The Saturday Poem: Roger Casement in Carrickmines

A new poem by Damian Smyth

Damian Smyth. Photograph: Bobbie Hanvey

Damian Smyth. Photograph: Bobbie Hanvey


If there is a place to mourn travellers, this must be where it is.

Already the sky is lit up with the discipline of autumn,

Branch by branch, hand over fist, as if nothing is the matter;

The ivy and green willow unfettered, sovereign and ablaze,

By the same paths perfect horses danced on to make a solid earth,

Where everything that’s lost is remembered equally and for ever,

Which means nothing is; which means the generations heal over.

It is a fair step from here to the seashore, as you well know,

Although I am on my way there even so with foreign cousins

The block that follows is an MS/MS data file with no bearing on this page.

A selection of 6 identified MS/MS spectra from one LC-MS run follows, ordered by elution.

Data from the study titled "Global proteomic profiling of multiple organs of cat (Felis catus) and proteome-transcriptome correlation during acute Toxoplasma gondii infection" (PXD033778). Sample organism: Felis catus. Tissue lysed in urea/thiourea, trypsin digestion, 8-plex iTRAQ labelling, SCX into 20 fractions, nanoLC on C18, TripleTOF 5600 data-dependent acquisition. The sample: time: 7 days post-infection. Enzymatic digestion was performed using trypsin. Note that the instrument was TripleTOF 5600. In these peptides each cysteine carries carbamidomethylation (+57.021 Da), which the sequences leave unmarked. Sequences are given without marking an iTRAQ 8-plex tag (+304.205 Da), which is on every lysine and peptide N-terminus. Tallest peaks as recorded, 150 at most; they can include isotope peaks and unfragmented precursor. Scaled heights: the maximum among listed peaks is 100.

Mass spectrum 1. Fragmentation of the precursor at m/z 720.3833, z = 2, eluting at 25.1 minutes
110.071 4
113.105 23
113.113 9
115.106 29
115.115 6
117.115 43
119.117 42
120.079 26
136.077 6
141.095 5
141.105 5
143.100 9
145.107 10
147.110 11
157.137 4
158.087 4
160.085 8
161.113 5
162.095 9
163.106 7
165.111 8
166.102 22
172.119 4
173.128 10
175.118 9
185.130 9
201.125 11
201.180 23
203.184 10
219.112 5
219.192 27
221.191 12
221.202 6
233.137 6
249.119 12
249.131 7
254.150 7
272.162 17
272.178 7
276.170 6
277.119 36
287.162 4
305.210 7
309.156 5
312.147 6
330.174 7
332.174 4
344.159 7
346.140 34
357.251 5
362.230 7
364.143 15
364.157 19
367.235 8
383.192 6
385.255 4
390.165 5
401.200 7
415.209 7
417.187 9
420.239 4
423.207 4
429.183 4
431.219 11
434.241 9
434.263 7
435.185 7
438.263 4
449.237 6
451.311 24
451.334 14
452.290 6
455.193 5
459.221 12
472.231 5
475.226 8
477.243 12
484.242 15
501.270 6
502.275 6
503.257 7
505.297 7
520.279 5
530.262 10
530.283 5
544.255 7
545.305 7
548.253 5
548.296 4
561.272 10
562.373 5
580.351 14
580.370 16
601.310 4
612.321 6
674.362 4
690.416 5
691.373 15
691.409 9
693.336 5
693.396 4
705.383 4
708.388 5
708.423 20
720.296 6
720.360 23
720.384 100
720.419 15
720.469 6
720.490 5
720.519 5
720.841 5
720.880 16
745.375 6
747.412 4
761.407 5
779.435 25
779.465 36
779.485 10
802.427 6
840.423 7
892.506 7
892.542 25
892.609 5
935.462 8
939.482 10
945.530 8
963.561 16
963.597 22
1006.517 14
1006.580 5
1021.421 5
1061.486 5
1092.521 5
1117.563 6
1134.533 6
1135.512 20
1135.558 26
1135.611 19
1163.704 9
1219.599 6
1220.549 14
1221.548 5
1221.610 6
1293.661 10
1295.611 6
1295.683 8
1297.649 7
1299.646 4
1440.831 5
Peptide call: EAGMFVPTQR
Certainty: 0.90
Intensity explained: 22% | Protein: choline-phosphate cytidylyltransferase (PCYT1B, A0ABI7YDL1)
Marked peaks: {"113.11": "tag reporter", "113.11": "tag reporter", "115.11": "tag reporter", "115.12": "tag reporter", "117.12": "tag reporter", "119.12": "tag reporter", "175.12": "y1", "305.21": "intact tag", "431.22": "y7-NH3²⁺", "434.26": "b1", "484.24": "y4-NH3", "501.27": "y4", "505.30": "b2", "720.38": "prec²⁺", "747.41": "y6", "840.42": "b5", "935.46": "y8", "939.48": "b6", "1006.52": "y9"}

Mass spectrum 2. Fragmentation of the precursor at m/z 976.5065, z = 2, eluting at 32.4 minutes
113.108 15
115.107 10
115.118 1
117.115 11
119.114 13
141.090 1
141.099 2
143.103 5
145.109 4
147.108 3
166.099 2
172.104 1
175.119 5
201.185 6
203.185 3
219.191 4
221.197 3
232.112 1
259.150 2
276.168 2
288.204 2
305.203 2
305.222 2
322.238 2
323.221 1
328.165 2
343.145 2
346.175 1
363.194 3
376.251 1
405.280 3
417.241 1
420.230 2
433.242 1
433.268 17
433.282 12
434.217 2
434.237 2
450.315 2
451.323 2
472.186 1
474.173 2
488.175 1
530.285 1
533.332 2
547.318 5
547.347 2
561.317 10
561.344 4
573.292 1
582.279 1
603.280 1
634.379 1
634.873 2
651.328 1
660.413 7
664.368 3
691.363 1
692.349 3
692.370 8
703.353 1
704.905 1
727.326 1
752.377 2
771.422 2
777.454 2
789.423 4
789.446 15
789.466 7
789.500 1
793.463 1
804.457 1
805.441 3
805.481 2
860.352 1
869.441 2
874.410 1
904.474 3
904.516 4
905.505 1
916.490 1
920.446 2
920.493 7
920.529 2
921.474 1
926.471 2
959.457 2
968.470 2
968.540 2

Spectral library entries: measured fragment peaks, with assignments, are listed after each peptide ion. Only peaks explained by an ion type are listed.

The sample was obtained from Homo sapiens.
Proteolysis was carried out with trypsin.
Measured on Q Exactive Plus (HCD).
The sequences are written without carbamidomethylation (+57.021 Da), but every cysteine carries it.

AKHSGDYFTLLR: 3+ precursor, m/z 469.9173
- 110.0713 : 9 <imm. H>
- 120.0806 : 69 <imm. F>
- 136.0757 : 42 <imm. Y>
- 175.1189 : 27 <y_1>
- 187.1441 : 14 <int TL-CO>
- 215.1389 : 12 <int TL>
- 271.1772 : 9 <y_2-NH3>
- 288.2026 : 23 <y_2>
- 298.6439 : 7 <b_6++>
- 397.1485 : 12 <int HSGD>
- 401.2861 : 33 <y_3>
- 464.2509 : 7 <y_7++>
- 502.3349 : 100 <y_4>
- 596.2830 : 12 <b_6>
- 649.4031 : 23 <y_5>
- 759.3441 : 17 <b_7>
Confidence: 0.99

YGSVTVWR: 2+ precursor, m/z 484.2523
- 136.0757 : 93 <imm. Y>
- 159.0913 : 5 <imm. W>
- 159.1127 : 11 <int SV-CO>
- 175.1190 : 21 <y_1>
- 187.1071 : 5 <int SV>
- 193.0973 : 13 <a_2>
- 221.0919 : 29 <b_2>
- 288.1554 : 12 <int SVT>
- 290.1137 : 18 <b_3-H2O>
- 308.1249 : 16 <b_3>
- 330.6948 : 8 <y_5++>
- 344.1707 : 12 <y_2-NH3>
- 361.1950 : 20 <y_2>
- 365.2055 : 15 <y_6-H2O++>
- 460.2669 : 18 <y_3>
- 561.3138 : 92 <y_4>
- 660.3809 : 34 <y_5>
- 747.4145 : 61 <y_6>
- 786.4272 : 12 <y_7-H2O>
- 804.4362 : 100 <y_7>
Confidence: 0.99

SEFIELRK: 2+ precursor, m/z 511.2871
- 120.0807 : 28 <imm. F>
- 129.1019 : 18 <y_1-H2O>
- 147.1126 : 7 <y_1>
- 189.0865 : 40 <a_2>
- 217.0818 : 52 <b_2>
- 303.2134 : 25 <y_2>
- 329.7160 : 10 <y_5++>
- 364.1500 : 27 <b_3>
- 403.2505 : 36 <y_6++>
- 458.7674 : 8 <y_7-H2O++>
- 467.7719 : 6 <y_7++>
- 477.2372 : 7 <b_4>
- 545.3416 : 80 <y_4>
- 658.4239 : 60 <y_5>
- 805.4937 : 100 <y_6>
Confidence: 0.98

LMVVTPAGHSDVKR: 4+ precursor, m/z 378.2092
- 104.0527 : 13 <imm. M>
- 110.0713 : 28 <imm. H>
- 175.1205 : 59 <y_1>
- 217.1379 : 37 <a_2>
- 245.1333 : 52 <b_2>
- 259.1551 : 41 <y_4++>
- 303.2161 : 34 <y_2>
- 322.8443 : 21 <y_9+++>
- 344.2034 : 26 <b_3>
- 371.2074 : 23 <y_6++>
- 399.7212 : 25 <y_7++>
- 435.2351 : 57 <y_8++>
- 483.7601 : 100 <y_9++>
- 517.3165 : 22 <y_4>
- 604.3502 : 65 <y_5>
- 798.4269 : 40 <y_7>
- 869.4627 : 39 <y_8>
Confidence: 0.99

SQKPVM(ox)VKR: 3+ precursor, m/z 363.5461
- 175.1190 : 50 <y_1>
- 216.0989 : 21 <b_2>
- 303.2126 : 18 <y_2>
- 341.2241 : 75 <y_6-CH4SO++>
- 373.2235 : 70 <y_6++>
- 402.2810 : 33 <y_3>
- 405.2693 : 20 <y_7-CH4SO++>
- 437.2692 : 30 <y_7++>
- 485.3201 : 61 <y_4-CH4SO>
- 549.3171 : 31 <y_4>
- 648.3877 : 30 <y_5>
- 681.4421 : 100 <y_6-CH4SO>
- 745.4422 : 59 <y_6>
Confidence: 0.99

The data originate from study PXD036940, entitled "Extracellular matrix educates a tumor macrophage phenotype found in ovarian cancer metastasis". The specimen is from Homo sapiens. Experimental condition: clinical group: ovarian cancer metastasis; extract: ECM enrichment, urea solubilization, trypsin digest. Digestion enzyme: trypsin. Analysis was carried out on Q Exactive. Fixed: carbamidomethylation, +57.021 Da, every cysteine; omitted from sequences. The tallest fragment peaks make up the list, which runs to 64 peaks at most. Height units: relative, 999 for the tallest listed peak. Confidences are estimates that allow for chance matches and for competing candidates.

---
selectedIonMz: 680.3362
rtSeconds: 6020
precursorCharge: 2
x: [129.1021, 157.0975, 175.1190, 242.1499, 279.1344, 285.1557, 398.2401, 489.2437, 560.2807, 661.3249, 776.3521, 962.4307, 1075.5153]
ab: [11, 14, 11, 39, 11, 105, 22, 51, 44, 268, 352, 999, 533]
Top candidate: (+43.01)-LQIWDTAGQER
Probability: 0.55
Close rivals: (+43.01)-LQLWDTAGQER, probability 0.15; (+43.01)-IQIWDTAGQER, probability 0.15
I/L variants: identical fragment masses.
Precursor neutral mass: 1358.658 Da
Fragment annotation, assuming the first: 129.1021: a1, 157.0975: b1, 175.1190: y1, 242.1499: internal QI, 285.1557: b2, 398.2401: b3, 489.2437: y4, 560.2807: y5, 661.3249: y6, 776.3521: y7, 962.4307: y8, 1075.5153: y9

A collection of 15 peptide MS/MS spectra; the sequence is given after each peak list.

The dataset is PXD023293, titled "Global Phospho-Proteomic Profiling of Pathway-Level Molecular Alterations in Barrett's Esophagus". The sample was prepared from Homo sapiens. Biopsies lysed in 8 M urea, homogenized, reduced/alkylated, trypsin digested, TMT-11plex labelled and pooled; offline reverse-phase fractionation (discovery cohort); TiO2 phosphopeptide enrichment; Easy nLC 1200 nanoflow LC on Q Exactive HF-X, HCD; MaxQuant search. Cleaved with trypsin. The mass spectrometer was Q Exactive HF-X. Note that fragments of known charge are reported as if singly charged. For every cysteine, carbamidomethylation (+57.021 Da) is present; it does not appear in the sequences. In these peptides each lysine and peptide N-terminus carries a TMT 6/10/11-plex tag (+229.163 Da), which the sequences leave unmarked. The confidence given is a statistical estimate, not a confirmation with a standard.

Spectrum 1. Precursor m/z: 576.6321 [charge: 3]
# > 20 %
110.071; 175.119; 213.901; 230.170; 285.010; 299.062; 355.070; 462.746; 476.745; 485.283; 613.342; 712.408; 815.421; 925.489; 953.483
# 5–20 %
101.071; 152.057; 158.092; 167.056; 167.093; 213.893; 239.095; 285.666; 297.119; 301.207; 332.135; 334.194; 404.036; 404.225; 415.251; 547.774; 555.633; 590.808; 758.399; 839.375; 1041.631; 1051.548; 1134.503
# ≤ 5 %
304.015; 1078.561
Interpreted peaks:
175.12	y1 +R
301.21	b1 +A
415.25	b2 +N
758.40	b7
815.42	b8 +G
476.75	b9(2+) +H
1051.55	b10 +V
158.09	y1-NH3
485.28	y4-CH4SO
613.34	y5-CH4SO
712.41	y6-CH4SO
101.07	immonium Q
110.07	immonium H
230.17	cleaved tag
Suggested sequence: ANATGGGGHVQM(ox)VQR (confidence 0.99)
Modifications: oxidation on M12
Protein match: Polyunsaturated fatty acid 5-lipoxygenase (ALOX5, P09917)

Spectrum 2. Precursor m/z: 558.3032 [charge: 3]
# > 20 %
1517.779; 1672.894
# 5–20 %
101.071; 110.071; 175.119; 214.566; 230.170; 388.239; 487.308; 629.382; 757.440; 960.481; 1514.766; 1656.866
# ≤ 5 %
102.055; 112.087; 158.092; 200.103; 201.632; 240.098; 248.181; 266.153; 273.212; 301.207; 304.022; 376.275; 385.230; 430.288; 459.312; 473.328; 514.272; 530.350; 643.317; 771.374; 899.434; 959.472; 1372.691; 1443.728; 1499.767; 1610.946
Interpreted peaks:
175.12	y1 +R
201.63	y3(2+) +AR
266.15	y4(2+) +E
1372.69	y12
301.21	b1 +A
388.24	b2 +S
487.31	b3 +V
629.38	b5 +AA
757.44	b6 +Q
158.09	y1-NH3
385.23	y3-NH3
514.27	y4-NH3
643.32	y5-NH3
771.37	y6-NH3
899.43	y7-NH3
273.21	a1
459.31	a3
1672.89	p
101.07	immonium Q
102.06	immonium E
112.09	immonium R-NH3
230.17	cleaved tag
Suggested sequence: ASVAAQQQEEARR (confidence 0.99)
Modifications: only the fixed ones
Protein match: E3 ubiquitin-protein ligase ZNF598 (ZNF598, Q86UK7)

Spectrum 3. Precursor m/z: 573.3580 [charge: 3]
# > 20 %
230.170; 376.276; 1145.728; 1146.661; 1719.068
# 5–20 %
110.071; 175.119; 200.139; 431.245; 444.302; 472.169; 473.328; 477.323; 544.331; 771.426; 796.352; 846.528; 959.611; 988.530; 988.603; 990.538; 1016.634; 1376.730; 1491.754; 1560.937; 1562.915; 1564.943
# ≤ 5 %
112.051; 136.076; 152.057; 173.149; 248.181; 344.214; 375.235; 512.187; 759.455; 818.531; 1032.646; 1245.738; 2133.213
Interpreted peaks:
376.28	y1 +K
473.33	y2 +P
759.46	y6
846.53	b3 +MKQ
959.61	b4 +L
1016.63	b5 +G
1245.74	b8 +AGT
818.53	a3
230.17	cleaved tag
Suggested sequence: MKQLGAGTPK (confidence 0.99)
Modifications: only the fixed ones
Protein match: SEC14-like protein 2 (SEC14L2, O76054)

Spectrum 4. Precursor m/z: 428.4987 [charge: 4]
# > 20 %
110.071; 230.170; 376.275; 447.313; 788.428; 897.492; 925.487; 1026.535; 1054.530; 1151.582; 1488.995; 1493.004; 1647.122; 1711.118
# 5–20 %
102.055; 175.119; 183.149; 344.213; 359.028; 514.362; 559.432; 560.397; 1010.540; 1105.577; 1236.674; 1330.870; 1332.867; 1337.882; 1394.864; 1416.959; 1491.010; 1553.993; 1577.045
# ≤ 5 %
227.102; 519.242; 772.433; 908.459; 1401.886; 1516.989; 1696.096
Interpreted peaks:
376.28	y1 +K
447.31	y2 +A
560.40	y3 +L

And inhospitable neighbours – cherished outcasts – to make amends

For the black wounds of the natural world, its prefab Eden,

For the cathedral of a sparrow’s chest, the incendiary tea-lights

Of your plastic bouquets, zinc clatter of your murdered talk.

O valour of your exiled children, O sultry darkness of Congolese vines

Dripping sap into the gourds: I ran away with two old people,

But they were killed, and the soldiers made me carry the baskets

Holding their cut-off hands. The North King Street tenements

Run-through again, bayonets bright under the shell-fire of Mons.

After all, aren’t the Four Courts always on fire? Those squats

And factories – Boland, Jacob, South Dublin Union – suddenly vexed

That had been antique and tired, now once more extraordinary.

And the sea is still where salt water is summoned by the handful

For your dead children; brought to them by the fistful over Irish miles,

Till their silks, blouses, their curls and jumpers, are extinguished

By the island; a whole hundred years too late but sorry on our behalf.

Damian Smyth’s collections include The Lamentations ( 2010 ), Market Street (2010), and Mesopotamia (Templar, 2014). A new book, English Street, is due this year